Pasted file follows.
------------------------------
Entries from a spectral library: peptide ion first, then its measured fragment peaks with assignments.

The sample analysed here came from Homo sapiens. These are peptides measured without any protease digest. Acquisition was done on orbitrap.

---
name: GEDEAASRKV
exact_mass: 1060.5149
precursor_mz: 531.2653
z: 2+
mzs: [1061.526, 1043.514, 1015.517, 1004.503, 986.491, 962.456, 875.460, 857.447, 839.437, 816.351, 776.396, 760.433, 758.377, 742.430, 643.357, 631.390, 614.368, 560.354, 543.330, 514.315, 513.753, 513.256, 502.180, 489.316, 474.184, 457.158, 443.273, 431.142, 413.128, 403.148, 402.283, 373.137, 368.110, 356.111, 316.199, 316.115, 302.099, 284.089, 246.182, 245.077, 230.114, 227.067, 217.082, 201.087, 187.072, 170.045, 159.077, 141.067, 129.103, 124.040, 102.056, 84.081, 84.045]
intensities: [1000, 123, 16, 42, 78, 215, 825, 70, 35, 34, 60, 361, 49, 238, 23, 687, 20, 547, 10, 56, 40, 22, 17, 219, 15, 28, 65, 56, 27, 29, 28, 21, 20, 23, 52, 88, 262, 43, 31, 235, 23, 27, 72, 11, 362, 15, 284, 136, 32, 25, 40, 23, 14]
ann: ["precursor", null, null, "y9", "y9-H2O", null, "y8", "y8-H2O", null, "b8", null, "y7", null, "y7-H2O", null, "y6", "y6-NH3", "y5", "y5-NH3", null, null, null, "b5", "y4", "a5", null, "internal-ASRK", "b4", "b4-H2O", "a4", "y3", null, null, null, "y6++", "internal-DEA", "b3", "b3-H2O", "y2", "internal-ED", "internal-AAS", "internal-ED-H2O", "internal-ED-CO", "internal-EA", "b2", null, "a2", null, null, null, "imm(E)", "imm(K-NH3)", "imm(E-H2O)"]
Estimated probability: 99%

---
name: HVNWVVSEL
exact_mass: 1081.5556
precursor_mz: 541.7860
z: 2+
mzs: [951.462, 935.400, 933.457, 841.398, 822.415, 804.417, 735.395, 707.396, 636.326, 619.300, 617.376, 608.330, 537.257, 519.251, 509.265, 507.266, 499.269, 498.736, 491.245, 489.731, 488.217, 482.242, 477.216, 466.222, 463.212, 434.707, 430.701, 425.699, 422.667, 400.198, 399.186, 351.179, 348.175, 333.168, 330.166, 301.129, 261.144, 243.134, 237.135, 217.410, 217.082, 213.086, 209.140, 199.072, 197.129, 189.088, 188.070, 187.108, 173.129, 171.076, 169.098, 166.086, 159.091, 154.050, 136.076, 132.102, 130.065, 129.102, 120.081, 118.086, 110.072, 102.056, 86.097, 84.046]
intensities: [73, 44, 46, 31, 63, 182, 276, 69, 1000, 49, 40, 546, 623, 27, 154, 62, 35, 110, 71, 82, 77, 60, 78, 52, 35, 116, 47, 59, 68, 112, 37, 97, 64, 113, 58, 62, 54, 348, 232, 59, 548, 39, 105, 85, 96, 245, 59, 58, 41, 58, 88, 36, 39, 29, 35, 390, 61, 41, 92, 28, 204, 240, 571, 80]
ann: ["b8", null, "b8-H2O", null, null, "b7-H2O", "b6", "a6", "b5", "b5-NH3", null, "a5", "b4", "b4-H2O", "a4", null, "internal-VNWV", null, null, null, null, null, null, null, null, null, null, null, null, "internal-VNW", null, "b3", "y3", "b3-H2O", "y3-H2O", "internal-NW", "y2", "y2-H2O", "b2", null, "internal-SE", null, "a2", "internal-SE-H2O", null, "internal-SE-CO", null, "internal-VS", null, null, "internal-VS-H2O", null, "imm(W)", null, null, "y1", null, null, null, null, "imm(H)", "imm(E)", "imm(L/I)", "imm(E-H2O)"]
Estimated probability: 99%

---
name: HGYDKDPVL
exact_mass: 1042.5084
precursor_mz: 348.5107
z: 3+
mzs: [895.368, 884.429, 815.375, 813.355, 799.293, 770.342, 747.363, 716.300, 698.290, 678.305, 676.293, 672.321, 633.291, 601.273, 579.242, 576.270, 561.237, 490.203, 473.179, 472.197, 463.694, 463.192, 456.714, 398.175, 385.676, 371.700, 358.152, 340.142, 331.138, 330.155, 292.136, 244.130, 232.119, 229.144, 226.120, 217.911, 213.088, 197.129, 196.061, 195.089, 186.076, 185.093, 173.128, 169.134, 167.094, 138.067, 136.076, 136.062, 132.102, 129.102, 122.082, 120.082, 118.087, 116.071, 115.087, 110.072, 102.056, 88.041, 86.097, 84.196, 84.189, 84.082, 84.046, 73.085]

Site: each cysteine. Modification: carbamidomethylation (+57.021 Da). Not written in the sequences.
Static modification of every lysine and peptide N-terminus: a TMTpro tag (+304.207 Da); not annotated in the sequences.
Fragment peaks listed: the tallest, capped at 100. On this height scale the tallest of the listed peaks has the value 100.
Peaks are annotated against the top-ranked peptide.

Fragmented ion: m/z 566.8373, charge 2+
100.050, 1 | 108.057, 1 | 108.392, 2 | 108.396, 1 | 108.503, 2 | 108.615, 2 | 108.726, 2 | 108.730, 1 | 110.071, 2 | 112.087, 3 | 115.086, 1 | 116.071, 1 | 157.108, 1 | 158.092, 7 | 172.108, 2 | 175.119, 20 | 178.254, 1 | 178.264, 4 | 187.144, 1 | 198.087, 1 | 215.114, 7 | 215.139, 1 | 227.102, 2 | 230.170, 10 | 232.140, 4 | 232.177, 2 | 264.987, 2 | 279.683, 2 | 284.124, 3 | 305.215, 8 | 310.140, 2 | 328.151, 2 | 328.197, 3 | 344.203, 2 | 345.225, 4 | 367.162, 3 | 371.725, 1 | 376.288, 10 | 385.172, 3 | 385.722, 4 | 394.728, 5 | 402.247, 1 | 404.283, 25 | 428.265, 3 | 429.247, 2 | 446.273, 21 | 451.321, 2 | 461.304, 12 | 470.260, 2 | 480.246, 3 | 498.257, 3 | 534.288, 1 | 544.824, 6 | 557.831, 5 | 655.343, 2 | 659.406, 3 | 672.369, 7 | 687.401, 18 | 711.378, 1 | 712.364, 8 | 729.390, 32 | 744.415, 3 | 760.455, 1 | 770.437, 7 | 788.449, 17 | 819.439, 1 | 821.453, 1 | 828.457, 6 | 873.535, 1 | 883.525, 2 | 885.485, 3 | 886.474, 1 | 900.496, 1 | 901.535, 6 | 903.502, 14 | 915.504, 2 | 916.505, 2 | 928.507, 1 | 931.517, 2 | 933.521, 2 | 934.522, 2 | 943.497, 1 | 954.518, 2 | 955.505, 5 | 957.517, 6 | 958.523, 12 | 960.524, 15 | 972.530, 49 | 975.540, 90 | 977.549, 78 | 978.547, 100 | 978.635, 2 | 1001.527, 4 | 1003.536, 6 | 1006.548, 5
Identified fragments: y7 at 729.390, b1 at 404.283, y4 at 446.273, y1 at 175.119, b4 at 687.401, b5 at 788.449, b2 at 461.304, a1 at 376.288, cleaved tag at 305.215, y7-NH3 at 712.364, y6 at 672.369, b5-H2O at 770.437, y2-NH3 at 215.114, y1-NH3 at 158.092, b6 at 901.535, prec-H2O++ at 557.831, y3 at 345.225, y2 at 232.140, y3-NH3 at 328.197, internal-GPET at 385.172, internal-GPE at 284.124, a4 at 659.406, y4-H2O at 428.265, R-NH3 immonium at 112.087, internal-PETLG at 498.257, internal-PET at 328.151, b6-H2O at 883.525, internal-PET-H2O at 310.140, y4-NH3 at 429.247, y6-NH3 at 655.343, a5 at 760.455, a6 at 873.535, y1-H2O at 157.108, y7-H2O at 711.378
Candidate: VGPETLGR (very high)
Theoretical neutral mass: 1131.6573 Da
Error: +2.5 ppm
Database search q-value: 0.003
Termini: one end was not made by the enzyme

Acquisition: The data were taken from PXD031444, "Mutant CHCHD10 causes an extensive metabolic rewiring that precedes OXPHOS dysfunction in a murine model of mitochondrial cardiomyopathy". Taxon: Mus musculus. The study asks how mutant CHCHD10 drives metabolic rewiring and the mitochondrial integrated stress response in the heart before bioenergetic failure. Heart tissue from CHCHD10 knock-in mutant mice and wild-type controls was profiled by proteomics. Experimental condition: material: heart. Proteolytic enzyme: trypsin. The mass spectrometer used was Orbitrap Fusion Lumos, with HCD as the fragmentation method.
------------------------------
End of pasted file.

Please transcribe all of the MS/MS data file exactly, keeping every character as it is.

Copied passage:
Entries from a spectral library: peptide ion first, then its measured fragment peaks with assignments.

The sample analysed here came from Homo sapiens. These are peptides measured without any protease digest. Acquisition was done on orbitrap.

---
name: GEDEAASRKV
exact_mass: 1060.5149
precursor_mz: 531.2653
z: 2+
mzs: [1061.526, 1043.514, 1015.517, 1004.503, 986.491, 962.456, 875.460, 857.447, 839.437, 816.351, 776.396, 760.433, 758.377, 742.430, 643.357, 631.390, 614.368, 560.354, 543.330, 514.315, 513.753, 513.256, 502.180, 489.316, 474.184, 457.158, 443.273, 431.142, 413.128, 403.148, 402.283, 373.137, 368.110, 356.111, 316.199, 316.115, 302.099, 284.089, 246.182, 245.077, 230.114, 227.067, 217.082, 201.087, 187.072, 170.045, 159.077, 141.067, 129.103, 124.040, 102.056, 84.081, 84.045]
intensities: [1000, 123, 16, 42, 78, 215, 825, 70, 35, 34, 60, 361, 49, 238, 23, 687, 20, 547, 10, 56, 40, 22, 17, 219, 15, 28, 65, 56, 27, 29, 28, 21, 20, 23, 52, 88, 262, 43, 31, 235, 23, 27, 72, 11, 362, 15, 284, 136, 32, 25, 40, 23, 14]
ann: ["precursor", null, null, "y9", "y9-H2O", null, "y8", "y8-H2O", null, "b8", null, "y7", null, "y7-H2O", null, "y6", "y6-NH3", "y5", "y5-NH3", null, null, null, "b5", "y4", "a5", null, "internal-ASRK", "b4", "b4-H2O", "a4", "y3", null, null, null, "y6++", "internal-DEA", "b3", "b3-H2O", "y2", "internal-ED", "internal-AAS", "internal-ED-H2O", "internal-ED-CO", "internal-EA", "b2", null, "a2", null, null, null, "imm(E)", "imm(K-NH3)", "imm(E-H2O)"]
Estimated probability: 99%

---
name: HVNWVVSEL
exact_mass: 1081.5556
precursor_mz: 541.7860
z: 2+
mzs: [951.462, 935.400, 933.457, 841.398, 822.415, 804.417, 735.395, 707.396, 636.326, 619.300, 617.376, 608.330, 537.257, 519.251, 509.265, 507.266, 499.269, 498.736, 491.245, 489.731, 488.217, 482.242, 477.216, 466.222, 463.212, 434.707, 430.701, 425.699, 422.667, 400.198, 399.186, 351.179, 348.175, 333.168, 330.166, 301.129, 261.144, 243.134, 237.135, 217.410, 217.082, 213.086, 209.140, 199.072, 197.129, 189.088, 188.070, 187.108, 173.129, 171.076, 169.098, 166.086, 159.091, 154.050, 136.076, 132.102, 130.065, 129.102, 120.081, 118.086, 110.072, 102.056, 86.097, 84.046]
intensities: [73, 44, 46, 31, 63, 182, 276, 69, 1000, 49, 40, 546, 623, 27, 154, 62, 35, 110, 71, 82, 77, 60, 78, 52, 35, 116, 47, 59, 68, 112, 37, 97, 64, 113, 58, 62, 54, 348, 232, 59, 548, 39, 105, 85, 96, 245, 59, 58, 41, 58, 88, 36, 39, 29, 35, 390, 61, 41, 92, 28, 204, 240, 571, 80]
ann: ["b8", null, "b8-H2O", null, null, "b7-H2O", "b6", "a6", "b5", "b5-NH3", null, "a5", "b4", "b4-H2O", "a4", null, "internal-VNWV", null, null, null, null, null, null, null, null, null, null, null, null, "internal-VNW", null, "b3", "y3", "b3-H2O", "y3-H2O", "internal-NW", "y2", "y2-H2O", "b2", null, "internal-SE", null, "a2", "internal-SE-H2O", null, "internal-SE-CO", null, "internal-VS", null, null, "internal-VS-H2O", null, "imm(W)", null, null, "y1", null, null, null, null, "imm(H)", "imm(E)", "imm(L/I)", "imm(E-H2O)"]
Estimated probability: 99%

---
name: HGYDKDPVL
exact_mass: 1042.5084
precursor_mz: 348.5107
z: 3+
mzs: [895.368, 884.429, 815.375, 813.355, 799.293, 770.342, 747.363, 716.300, 698.290, 678.305, 676.293, 672.321, 633.291, 601.273, 579.242, 576.270, 561.237, 490.203, 473.179, 472.197, 463.694, 463.192, 456.714, 398.175, 385.676, 371.700, 358.152, 340.142, 331.138, 330.155, 292.136, 244.130, 232.119, 229.144, 226.120, 217.911, 213.088, 197.129, 196.061, 195.089, 186.076, 185.093, 173.128, 169.134, 167.094, 138.067, 136.076, 136.062, 132.102, 129.102, 122.082, 120.082, 118.087, 116.071, 115.087, 110.072, 102.056, 88.041, 86.097, 84.196, 84.189, 84.082, 84.046, 73.085]

Site: each cysteine. Modification: carbamidomethylation (+57.021 Da). Not written in the sequences.
Static modification of every lysine and peptide N-terminus: a TMTpro tag (+304.207 Da); not annotated in the sequences.
Fragment peaks listed: the tallest, capped at 100. On this height scale the tallest of the listed peaks has the value 100.
Peaks are annotated against the top-ranked peptide.

Fragmented ion: m/z 566.8373, charge 2+
100.050, 1 | 108.057, 1 | 108.392, 2 | 108.396, 1 | 108.503, 2 | 108.615, 2 | 108.726, 2 | 108.730, 1 | 110.071, 2 | 112.087, 3 | 115.086, 1 | 116.071, 1 | 157.108, 1 | 158.092, 7 | 172.108, 2 | 175.119, 20 | 178.254, 1 | 178.264, 4 | 187.144, 1 | 198.087, 1 | 215.114, 7 | 215.139, 1 | 227.102, 2 | 230.170, 10 | 232.140, 4 | 232.177, 2 | 264.987, 2 | 279.683, 2 | 284.124, 3 | 305.215, 8 | 310.140, 2 | 328.151, 2 | 328.197, 3 | 344.203, 2 | 345.225, 4 | 367.162, 3 | 371.725, 1 | 376.288, 10 | 385.172, 3 | 385.722, 4 | 394.728, 5 | 402.247, 1 | 404.283, 25 | 428.265, 3 | 429.247, 2 | 446.273, 21 | 451.321, 2 | 461.304, 12 | 470.260, 2 | 480.246, 3 | 498.257, 3 | 534.288, 1 | 544.824, 6 | 557.831, 5 | 655.343, 2 | 659.406, 3 | 672.369, 7 | 687.401, 18 | 711.378, 1 | 712.364, 8 | 729.390, 32 | 744.415, 3 | 760.455, 1 | 770.437, 7 | 788.449, 17 | 819.439, 1 | 821.453, 1 | 828.457, 6 | 873.535, 1 | 883.525, 2 | 885.485, 3 | 886.474, 1 | 900.496, 1 | 901.535, 6 | 903.502, 14 | 915.504, 2 | 916.505, 2 | 928.507, 1 | 931.517, 2 | 933.521, 2 | 934.522, 2 | 943.497, 1 | 954.518, 2 | 955.505, 5 | 957.517, 6 | 958.523, 12 | 960.524, 15 | 972.530, 49 | 975.540, 90 | 977.549, 78 | 978.547, 100 | 978.635, 2 | 1001.527, 4 | 1003.536, 6 | 1006.548, 5
Identified fragments: y7 at 729.390, b1 at 404.283, y4 at 446.273, y1 at 175.119, b4 at 687.401, b5 at 788.449, b2 at 461.304, a1 at 376.288, cleaved tag at 305.215, y7-NH3 at 712.364, y6 at 672.369, b5-H2O at 770.437, y2-NH3 at 215.114, y1-NH3 at 158.092, b6 at 901.535, prec-H2O++ at 557.831, y3 at 345.225, y2 at 232.140, y3-NH3 at 328.197, internal-GPET at 385.172, internal-GPE at 284.124, a4 at 659.406, y4-H2O at 428.265, R-NH3 immonium at 112.087, internal-PETLG at 498.257, internal-PET at 328.151, b6-H2O at 883.525, internal-PET-H2O at 310.140, y4-NH3 at 429.247, y6-NH3 at 655.343, a5 at 760.455, a6 at 873.535, y1-H2O at 157.108, y7-H2O at 711.378
Candidate: VGPETLGR (very high)
Theoretical neutral mass: 1131.6573 Da
Error: +2.5 ppm
Database search q-value: 0.003
Termini: one end was not made by the enzyme

Acquisition: The data were taken from PXD031444, "Mutant CHCHD10 causes an extensive metabolic rewiring that precedes OXPHOS dysfunction in a murine model of mitochondrial cardiomyopathy". Taxon: Mus musculus. The study asks how mutant CHCHD10 drives metabolic rewiring and the mitochondrial integrated stress response in the heart before bioenergetic failure. Heart tissue from CHCHD10 knock-in mutant mice and wild-type controls was profiled by proteomics. Experimental condition: material: heart. Proteolytic enzyme: trypsin. The mass spectrometer used was Orbitrap Fusion Lumos, with HCD as the fragmentation method.